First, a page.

There is a new can-do attitude when it comes to sustainability, as the real estate sector is finally cooperating on solutions rather than focusing on problems.
‘Everyone is finally starting to do something,’ Marco Abdallah, Head of Engineering UK, Drees & Sommer, told The Real Estate Day. ‘It will be interesting to see where this leads and what results will be achieved in two or three years’ time’.
Things are moving in the right direction, said Felicity Beasley, Head of Client Capital & Investor Relations, CAIN International: ‘There is more cooperation across the industry on all sides and a positive attitude from the authorities, as well as a push from below, as young people are demanding answers and action’.
They are the occupiers of tomorrow and they will demand sustainability is built into their homes and offices. Local authorities also have a crucial role to play because they can drive change. ‘Sustainability measures have to built in, otherwise you will not get the necessary permits,’ Beasley said.
Cooperation will go beyond real estate companies and across sectors.
‘There will be more joint ventures and integration between companies in different fields, sharing information and working together on sustainability and health,’ said Alexandra Boot, Managing Director, Blue Building Institute. ‘You want to invest in real human sustainability, health and wellbeing in your surroundings, not just energy savings’.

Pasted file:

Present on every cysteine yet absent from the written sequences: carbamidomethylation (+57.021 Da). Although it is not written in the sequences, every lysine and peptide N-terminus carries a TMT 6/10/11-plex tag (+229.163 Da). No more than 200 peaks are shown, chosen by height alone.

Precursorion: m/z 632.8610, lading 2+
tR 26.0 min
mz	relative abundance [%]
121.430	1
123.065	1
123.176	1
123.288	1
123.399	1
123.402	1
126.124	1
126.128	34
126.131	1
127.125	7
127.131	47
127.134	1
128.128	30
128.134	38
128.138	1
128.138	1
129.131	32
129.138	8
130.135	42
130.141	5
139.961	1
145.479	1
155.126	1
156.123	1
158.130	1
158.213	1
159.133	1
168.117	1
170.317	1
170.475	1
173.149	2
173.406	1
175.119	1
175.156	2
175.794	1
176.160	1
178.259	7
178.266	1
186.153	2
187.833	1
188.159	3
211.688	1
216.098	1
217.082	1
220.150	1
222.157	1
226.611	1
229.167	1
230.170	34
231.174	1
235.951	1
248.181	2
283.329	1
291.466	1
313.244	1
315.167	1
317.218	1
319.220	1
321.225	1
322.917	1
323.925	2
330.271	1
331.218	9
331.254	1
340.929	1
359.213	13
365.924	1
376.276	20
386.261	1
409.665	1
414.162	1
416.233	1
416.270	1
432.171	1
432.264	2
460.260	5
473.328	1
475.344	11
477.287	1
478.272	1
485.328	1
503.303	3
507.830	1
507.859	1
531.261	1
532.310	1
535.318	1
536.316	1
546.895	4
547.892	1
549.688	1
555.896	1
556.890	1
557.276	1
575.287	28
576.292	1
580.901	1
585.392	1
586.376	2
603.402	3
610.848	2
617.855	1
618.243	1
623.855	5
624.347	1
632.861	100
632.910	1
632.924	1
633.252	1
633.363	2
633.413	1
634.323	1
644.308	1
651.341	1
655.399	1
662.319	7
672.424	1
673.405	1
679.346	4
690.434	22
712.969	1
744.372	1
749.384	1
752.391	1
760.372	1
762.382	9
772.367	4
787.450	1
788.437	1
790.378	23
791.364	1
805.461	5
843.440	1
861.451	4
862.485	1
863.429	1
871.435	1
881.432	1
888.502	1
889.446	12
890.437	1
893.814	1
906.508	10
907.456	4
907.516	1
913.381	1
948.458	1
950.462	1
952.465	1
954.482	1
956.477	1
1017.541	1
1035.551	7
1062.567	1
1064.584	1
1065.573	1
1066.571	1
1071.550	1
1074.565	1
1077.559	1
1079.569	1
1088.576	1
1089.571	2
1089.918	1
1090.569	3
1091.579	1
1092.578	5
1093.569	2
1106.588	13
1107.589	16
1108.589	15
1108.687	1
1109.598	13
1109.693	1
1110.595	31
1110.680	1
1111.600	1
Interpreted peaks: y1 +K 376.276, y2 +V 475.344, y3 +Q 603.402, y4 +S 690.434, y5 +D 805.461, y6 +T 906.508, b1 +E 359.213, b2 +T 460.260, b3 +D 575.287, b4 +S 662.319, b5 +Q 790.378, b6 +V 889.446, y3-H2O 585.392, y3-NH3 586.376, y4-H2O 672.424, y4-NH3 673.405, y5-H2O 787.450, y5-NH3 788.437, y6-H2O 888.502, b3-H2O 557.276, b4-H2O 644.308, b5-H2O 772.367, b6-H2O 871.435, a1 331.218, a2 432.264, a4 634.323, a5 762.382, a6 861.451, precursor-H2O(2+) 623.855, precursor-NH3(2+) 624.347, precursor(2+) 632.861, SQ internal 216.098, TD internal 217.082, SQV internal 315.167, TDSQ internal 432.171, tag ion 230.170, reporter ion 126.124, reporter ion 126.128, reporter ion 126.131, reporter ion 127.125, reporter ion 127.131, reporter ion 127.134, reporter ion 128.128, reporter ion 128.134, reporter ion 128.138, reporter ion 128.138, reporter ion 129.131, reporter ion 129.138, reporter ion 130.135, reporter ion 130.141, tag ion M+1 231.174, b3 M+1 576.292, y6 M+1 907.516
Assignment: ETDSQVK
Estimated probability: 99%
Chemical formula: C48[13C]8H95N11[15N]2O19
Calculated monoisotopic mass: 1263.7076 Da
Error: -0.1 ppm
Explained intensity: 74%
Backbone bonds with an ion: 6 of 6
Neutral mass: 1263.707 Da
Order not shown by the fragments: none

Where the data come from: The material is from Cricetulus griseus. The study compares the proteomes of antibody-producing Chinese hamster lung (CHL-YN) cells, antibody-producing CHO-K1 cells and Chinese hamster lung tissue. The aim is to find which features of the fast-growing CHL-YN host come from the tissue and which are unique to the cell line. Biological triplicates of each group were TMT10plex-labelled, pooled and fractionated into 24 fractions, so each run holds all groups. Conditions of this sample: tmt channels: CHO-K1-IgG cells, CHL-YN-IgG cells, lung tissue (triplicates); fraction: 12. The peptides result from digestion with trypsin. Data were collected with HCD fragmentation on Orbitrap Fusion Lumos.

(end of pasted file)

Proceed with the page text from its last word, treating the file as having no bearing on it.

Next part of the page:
Change will happen, but it may still be too slow for some. ‘More investors will incorporate sustainability in their business and there will be more focus on sustainable investments, but I don’t expect drastic change,’ said Elsa Monteiro, Head of Sustainability and Corporate Communications, Sonae Sierra.
There are reasons to be optimistic but also many challenges to overcome, such as the number and variety of regulations.
‘There are a lot of different standards and benchmarks to grapple with, which is challenging for developers,’ said Beasley.
Another challenge that the sector must tackle is waste. Real estate accounts for 60% of waste produced and over 30% of Co2 emissions.
‘The average building in London uses up twice the energy originally contemplated in the design of the building,’ said Abdallah. ‘There is a huge opportunity for investors to improve on existing buildings, but during refurbishment and renovation, it is important to minimise the amount of material that goes to landfill’.
A new approach to waste is needed.
‘The next revolution will be the circular economy,’ he said. ‘People will realize that a building at the end of its life is still an asset, and its components and materials can be re-used’.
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